This blog post was written in response to the current tenor in the United States over environmental regulation. While much needs to be improved, it is important to not regress on progress made during the last 50-60 years.

Over the last 50 years, the focuses of government regulation have changed dramatically. Major changes have mirrored public sentiment and organizational actions about why regulation is important. The history of environmental regulation is well documented in various sources.

Environmental laws and regulations protect, restore, and preserve natural capital working throughout the atmosphere, hydrosphere (i.e., oceans, seas, lakes, ponds, rivers, and streams), and lithosphere (the outer, solid part of the earth, including the crust and uppermost mantle). The world has interrelated cycles involving resources such as water, carbon, oxygen, nitrogen, phosphorous, and sulfur. Any system disturbance can disrupt other parts of the cycle. This fact is the core of all environmental law.

Environmental protection laws have two primary goals: (1) the prevention of irreparable environmental damage and (2) forcing consideration of environmental values into private and commercial activities. These foci became important in the United States around 60 years ago when large groups of people began recognizing that environmental protection was imperative to preserving social values, cultural values, and the planet’s natural resources. The National Environmental Policy Act of 1969 was established to provide “all Americans safe, healthful, productive, and aesthetically and culturally pleasing surroundings.” This act resulted in additional legislation (e.g., the Clean Air Act and the Clean Water Act).

Regulators have several structural options to achieve the two primary goals for environmental protection. Prescriptive regulation or CAC focuses on regulating the behavior of individual facilities and plants rather than providing incentives. One characteristic of this approach is that it requires firms to use pollution abatement technologies. For example, the Clean Air Act Amendments of 1990 required new electric power plants to install large scrubbers to remove sulfur dioxide from the flue gases. Another prescriptive characteristic is to impose performance standards (e.g., a ceiling on a firm’s emissions) that limit how much pollution can be emitted from a plant. Regulators combine these approaches to get the best available regulatory outcomes by considering various factors such as the costs of monitoring and enforcing standards.

Other methods of regulation include market-based or incentive-based instruments. These instruments are more contemporary, incorporate market principles into government policies, and are more decentralized than CAC mechanisms. These instruments focus on aggregate or market-level outcomes. Allowable trading is a characteristic of market-based regulation and is sometimes referred to as cap and trade. The usual process of cap and trade is that the government establishes a total allowable quantity of pollution (the cap) for a group of firms. It then allocates allowances to regulated firms, each with an allowance corresponding to a unit of pollution. At the end of a given period, a firm must retire one allowance for each unit of pollution they have emitted during the designated time frame. Firms that cannot meet their allowance limits can buy allowances from other firms to reduce their pollution at a lower cost. The total amount of pollution allowed is a fixed amount; however, allocation of that pollution among firms is left to the market.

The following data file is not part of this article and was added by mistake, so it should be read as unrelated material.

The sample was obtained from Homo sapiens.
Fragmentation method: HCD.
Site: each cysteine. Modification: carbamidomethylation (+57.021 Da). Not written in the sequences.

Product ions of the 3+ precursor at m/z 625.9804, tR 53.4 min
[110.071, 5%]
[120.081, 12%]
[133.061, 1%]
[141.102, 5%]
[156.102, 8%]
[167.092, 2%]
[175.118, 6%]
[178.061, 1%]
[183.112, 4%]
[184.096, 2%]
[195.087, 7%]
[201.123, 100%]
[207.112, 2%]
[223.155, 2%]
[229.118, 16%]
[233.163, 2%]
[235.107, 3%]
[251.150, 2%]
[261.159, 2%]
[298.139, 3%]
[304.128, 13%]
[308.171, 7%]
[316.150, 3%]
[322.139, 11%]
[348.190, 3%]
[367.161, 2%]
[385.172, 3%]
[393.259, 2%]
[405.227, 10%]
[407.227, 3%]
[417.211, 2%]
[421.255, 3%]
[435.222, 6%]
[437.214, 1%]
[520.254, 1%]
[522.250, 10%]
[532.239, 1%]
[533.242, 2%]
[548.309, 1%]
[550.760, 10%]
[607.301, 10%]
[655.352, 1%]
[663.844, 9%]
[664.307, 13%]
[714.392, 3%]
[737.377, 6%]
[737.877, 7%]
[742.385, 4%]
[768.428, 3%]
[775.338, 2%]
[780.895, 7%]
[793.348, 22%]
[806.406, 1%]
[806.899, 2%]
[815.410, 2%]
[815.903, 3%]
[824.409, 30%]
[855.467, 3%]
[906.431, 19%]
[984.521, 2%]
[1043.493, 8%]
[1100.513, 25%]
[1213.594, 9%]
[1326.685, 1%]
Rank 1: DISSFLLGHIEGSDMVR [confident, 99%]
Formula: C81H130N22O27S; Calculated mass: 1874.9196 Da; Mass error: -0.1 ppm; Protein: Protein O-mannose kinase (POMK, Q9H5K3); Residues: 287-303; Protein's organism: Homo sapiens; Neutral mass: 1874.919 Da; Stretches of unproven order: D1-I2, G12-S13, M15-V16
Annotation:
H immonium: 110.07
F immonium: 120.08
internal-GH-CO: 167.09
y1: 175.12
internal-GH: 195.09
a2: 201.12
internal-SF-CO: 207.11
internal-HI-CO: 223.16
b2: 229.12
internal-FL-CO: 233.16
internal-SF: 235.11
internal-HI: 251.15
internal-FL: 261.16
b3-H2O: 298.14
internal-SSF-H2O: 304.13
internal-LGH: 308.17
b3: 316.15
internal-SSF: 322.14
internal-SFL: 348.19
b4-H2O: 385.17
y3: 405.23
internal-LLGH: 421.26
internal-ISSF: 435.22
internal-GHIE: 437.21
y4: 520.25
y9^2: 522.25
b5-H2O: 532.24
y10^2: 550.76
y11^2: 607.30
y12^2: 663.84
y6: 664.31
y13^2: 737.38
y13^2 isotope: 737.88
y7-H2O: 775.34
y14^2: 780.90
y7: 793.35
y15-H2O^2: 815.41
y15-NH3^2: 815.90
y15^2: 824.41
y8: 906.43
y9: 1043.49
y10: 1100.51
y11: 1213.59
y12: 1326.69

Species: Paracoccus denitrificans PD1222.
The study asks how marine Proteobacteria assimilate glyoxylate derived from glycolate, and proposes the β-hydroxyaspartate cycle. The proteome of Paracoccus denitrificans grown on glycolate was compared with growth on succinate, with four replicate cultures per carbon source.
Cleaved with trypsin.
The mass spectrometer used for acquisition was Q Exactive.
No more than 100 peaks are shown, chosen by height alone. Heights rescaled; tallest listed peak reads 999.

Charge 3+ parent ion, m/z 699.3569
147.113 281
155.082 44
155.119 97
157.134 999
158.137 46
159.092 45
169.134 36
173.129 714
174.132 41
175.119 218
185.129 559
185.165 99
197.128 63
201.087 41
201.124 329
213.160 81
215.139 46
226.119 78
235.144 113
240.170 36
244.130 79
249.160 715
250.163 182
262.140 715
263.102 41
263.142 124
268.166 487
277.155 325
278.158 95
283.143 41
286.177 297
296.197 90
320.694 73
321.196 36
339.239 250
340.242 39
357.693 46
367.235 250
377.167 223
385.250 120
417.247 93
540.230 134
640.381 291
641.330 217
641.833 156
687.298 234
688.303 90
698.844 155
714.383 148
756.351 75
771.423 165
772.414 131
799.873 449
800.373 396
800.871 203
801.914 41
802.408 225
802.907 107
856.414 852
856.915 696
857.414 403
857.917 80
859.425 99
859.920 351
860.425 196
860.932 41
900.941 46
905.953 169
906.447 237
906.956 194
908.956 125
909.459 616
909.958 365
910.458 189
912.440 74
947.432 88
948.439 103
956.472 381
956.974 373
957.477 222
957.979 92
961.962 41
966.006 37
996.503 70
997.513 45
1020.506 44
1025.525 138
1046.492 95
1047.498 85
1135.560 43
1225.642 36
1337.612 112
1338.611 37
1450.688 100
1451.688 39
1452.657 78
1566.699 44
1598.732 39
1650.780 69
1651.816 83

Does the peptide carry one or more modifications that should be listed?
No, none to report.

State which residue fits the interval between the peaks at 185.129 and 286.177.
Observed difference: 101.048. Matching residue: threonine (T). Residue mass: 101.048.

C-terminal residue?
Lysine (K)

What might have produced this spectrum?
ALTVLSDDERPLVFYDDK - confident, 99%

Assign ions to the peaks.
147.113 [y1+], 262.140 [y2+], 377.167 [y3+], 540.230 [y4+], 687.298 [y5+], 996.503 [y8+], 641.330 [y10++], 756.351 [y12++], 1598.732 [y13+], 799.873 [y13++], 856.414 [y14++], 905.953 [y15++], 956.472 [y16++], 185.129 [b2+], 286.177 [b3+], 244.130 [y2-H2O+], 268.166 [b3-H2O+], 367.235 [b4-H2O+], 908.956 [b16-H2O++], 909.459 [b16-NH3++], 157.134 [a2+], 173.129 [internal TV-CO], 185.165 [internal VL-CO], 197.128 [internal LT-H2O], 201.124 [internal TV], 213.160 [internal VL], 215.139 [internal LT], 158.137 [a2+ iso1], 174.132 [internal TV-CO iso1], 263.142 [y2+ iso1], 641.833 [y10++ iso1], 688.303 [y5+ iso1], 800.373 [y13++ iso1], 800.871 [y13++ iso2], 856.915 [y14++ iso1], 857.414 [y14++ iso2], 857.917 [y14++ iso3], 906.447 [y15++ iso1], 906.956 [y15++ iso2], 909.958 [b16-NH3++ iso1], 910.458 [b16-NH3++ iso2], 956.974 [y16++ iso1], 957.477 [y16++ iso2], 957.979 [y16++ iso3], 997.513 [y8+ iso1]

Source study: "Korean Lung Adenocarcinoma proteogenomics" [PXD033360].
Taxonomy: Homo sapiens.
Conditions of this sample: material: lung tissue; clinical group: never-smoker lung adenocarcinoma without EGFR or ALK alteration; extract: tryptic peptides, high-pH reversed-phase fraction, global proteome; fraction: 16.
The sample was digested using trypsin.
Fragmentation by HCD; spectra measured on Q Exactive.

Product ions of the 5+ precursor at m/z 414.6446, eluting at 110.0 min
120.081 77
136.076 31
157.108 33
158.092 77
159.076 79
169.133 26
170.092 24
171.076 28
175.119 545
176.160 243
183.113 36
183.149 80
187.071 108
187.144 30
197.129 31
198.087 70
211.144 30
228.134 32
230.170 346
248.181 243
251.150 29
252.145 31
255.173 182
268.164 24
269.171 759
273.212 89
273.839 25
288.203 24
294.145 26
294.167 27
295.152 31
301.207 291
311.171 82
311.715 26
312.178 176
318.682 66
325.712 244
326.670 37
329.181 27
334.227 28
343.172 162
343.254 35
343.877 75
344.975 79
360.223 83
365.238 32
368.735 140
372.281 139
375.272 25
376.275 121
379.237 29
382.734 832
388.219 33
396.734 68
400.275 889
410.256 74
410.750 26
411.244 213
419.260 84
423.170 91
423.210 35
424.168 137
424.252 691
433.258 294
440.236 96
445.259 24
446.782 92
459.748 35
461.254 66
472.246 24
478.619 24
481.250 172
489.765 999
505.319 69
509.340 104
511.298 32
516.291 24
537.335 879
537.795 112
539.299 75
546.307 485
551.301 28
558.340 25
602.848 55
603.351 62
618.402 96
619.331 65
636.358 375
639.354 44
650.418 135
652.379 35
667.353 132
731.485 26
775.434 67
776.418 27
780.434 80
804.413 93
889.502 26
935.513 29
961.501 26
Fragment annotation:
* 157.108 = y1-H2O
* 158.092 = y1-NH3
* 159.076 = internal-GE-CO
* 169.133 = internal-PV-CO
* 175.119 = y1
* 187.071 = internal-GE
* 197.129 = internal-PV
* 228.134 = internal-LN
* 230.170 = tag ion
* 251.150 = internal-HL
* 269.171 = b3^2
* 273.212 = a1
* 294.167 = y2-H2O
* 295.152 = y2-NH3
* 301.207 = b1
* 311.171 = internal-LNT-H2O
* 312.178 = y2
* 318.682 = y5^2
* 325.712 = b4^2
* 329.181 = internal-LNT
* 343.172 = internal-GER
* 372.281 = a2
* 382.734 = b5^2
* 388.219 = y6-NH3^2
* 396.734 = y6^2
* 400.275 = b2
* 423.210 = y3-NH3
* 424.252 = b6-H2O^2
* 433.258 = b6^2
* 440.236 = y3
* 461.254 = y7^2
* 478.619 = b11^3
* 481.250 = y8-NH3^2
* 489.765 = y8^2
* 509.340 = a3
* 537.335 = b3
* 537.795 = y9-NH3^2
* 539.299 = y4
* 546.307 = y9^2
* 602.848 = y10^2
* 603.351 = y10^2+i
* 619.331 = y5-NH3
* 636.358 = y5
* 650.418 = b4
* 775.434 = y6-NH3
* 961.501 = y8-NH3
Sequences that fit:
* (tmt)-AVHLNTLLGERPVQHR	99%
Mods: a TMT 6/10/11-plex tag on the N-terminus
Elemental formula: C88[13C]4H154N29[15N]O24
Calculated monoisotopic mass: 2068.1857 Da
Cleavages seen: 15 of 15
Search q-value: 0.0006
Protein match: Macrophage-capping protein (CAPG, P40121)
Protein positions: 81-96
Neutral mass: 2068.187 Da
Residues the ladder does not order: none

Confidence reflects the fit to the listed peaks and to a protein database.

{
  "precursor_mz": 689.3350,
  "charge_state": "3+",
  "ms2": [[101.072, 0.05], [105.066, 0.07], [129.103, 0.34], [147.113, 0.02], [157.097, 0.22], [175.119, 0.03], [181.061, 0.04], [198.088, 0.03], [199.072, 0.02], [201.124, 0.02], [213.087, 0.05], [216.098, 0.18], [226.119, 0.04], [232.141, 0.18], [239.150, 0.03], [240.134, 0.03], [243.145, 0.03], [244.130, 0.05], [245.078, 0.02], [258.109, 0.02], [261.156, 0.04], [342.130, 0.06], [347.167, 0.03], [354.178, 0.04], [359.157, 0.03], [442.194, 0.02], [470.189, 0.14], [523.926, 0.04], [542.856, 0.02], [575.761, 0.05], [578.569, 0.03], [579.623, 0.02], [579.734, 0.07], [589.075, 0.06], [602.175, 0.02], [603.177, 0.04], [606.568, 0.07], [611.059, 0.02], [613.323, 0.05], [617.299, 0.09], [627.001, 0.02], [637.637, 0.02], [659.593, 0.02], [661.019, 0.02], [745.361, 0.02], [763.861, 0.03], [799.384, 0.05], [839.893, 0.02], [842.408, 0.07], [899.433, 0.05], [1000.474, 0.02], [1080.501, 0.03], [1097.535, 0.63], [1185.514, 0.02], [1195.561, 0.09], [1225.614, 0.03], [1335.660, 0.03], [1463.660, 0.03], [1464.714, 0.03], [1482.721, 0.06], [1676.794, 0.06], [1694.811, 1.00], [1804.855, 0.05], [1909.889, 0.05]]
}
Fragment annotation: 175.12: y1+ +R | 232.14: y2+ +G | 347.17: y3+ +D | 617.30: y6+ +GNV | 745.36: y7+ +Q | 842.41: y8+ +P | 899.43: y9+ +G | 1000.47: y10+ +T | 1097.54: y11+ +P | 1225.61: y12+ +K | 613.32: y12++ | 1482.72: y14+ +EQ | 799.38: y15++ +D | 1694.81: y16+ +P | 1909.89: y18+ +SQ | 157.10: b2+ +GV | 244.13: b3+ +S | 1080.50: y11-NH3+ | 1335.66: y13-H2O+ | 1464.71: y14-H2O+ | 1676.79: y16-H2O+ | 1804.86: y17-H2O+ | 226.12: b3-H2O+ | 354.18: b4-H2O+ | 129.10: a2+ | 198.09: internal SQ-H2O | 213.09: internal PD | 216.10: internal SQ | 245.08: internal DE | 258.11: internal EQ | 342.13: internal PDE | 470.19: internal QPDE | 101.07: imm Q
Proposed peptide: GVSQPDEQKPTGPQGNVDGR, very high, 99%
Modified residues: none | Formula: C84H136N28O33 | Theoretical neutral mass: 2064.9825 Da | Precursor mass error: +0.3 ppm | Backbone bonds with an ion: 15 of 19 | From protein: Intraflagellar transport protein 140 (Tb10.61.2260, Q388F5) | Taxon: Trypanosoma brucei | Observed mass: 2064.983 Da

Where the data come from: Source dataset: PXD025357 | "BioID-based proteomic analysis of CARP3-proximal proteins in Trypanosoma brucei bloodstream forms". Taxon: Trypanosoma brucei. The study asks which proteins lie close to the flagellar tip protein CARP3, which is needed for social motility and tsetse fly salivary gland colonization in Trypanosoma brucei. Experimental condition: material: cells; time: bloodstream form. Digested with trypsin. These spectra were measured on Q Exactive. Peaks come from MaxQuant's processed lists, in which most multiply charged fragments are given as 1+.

Cap and trade has many variations in how allowances are initially allocated, distributed, and priced. Programs vary as to whether firms can save their excess allowances and what industries are included and not included in the regulation.

An increased effort in educating the consumer with information has gained popularity in the last 15 to 20 years. This effort not only helps firms better comply with regulations but also addresses one of the market failures discussed earlier. Right-to-know laws require the information provision by private firms (e.g., the E.P.A. has recently required firms to release information on carbon dioxide [CO2] emissions)Eco-labeling and certification programs fall under this effort to inform consumers on how various products were manufactured and the environmental characteristics of certain assets (e.g., the building where a firm operates). Many programs providing certifications are run by NGOs and tend to be voluntary rather than mandatory. Regardless, firms adopting this approach are beginning to address information gaps in the marketplace.

Enforcement behind various types of CAC or market-based regulation can be either governmental organizations or NGOs. Both exert pressure on companies to obtain a certain level of environmental stewardship. In the United States, the E.P.A. is the most prominent government agency for environmental regulation. The agency continues to administer nine major environmental statutes that were passed by Congress between 1969 and 1980.

The concern of most companies is that new political administrations, public sentiment, and global impacts tend to make environmental legislation a hard-to-hit target. This lack of clarity causes companies hesitation about investing in environmental improvements. For example,  the 2013 and 2014 E.P.A. regulations were unclear about how companies should comply with the reporting of CO2 emissions, delaying firms’ investments in new technologies such as carbon capture.